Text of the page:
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Anterior cruciate ligament haemangioma
  1. Satvik N Pai1,
  2. Prakash Ayyadurai2,
  3. Suresh Perumal2 and
  4. Arumugam Sivaraman2
  1. 1Orthopaedic Surgery, Sri Ramachandra Institute of Higher Education and Research, Chennai, Tamil Nadu, India
  2. 2Arthroscopy and Sports Medicine, Sri Ramachandra Institute of Higher Education and Research, Chennai, Tamil Nadu, India
  1. Correspondence to Dr Prakash Ayyadurai; prakashortho{at}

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A 5-year-old girl was brought with complaints of pain and swelling in her left knee for past 3 years. She had history of fall and injury to her left knee 3 years earlier. Following the injury, the child had intermittent pain and swelling of the knee joint, especially on performing activities like running or jumping. She also experienced minor difficulty in walking. She occasionally had episodes of locking of the joint. On examination, she was found to have lateral joint line tenderness. A fixed flexion deformity of 15° and a range of movement of 15°−100° was noted. Thigh muscle was also present. Lachman’s test, anterior and posterior drawer tests, McMurray’s test, Apley’s grinding test and varus and valgus stress tests were all negative.

Radiographs of the knee joint appeared normal. MRI of the knee joint showed a cystic lesion in the anterior compartment of the knee originating from the anterior cruciate ligament (ACL) in the intercondylar notch (figure 1A). The lesion appeared hypointense in T1-weighted images and hyperintense in T2-weighted images (figure 1B,C). The rest of the ACL appeared mildly thickened and oedematous. On arthroscopy, a 1.5×1 cm cherry red nodular mass was noted in the intercondylar notch originating from the ACL (figure 2). The mass was excised arthroscopically and all remaining capillaries were ablated (video 1). The histopathological examination revealed closely packed spindle cells with spaces filled with blood, consistent with capillary haemangioma. Postoperatively, the child was started on isometric muscle strengthening exercises and mobilised on the first postoperative day. At last follow-up, 2 years following the surgery, she was found to have no recurrence of symptoms, and had an excellent Tegner Lysholm Knee Score of 96.

Figure 1

MRI of the knee joint with (A) axial section showing a nodular lesion arising from the intercondylar notch region. (B) T2-weighted MRI sagittal section showing a hyperintense nodular lesion attached to the anterior cruciate ligament. (C) T1-weighted MRI sagittal section showing the lesion to be hypointense.

Figure 2

Arthroscopic finding of a 1.5×1 cm cherry red nodular mass (blue arrow) originating from inferior surface of the anterior cruciate ligament (green arrow).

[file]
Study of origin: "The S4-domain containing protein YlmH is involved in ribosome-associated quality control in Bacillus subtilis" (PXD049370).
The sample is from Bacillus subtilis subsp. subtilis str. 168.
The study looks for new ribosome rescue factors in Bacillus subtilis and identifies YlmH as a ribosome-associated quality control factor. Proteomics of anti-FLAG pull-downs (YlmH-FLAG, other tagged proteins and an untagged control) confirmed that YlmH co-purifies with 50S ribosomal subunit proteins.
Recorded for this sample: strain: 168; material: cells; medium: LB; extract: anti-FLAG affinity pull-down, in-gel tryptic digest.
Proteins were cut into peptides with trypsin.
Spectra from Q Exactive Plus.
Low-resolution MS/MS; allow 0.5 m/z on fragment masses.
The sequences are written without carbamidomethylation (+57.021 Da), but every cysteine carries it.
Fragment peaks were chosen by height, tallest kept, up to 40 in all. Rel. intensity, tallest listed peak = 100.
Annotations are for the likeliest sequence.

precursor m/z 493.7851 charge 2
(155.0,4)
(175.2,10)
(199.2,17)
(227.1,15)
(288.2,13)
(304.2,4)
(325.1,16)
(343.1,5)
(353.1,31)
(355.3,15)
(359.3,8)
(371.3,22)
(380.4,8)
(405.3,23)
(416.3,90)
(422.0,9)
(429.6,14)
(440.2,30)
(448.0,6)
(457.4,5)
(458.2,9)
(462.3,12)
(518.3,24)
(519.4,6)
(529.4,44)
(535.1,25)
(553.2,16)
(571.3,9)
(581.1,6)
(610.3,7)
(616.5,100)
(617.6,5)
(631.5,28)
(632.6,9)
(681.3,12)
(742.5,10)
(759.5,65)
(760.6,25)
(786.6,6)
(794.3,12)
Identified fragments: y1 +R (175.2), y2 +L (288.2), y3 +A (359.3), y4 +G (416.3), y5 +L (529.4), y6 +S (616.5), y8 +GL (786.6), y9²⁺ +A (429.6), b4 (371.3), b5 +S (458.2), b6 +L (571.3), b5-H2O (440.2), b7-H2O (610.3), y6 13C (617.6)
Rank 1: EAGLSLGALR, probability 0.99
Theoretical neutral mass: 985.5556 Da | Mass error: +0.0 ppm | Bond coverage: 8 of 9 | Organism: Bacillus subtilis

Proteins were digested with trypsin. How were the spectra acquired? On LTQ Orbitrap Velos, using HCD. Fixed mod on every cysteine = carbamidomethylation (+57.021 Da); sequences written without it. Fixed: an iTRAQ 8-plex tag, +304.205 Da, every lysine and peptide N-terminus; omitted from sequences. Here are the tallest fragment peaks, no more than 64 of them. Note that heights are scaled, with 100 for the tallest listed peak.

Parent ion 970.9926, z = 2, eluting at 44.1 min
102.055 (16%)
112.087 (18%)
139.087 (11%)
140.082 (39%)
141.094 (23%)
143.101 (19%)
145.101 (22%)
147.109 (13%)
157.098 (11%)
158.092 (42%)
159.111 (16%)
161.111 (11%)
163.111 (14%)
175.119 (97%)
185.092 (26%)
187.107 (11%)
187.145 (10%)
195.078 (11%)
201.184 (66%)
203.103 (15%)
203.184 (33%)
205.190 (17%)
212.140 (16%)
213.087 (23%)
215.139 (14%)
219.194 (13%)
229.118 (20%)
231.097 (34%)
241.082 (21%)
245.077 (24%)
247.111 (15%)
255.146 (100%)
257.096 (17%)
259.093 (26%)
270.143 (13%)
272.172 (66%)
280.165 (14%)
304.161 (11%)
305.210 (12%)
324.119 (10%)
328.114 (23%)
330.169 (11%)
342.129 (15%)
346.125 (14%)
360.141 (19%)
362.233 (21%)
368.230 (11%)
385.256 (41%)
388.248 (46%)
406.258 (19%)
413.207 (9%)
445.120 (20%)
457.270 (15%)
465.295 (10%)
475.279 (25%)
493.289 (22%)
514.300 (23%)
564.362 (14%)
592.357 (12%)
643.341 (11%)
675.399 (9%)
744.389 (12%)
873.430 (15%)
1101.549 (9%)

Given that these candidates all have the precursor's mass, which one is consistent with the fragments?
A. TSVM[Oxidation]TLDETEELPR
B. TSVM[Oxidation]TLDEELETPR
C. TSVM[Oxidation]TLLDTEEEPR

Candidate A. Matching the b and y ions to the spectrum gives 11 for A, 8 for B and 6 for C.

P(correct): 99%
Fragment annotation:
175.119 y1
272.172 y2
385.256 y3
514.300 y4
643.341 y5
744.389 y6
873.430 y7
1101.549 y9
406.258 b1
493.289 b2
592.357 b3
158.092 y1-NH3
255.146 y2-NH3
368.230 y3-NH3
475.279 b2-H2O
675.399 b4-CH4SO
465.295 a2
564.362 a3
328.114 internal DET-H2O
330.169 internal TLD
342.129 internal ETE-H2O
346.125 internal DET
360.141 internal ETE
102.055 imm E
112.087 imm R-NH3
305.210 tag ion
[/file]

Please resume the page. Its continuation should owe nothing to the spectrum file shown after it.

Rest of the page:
Video 1

Haemangioma involving the ACL is extremely rare with only one case being previously reported.1 These benign tumours are a type of intra-articular synovial haemangioma, which are in itself quite rare.2 These are a rare cause of knee pain and swelling which are difficult to diagnose owing to their non-specific symptoms and signs. MRI remains the investigation of choice for diagnosis.3 MRI helps to differentiate these from synovial chondromatosis, pigmented villonodular synovitis and gouty tophi. For a lesion involving the ACL like in our case, the closest differential to be considered was a ganglion cyst involving the ACL.4 It has a similar shape, size and can involve the ACL. It can be differentiated from ACL haemangioma by a fat-suppressed, contrast-enhanced MRI which shows a thin, rim-enhancing feature of ganglion cysts, or by histopathological examination.5 The available literature suggests arthroscopic excision as the preferred modality for treatment of ACL haemangioma/intra-articular haemangioma over open resection and synovectomy.1 2

Patient’s perspective

We are glad that our daughter has not had any problems after the surgery and has been able to do all the activities that she was not able to do earlier due to the pain and swelling.

Learning points

  • Intra-articular synovial haemangioma is a rare cause of pain and swelling of the knee joint which can infrequently involve the anterior cruciate ligament.

  • MRI is the diagnostic investigation of choice.

  • Arthroscopic excision is the preferred modality of treatment.

Ethics statements

Patient consent for publication



  • Contributors SNP and PA obtained the digital images of all investigations of the patient, were responsible for the writing of the draft of the manuscript, and obtained informed consent from the parents of the patient for this publication. SP was responsible for editing of surgical video, and review of manuscript. AS was the chief surgeon under whom the patient was evaluated, performed the surgical procedure, and reviewed the article. All authors were involved in the patient care.

  • Funding The authors have not declared a specific grant for this research from any funding agency in the public, commercial or not-for-profit sectors.

  • Case reports provide a valuable learning resource for the scientific community and can indicate areas of interest for future research. They should not be used in isolation to guide treatment choices or public health policy.

  • Competing interests None declared.

  • Provenance and peer review Not commissioned; externally peer reviewed.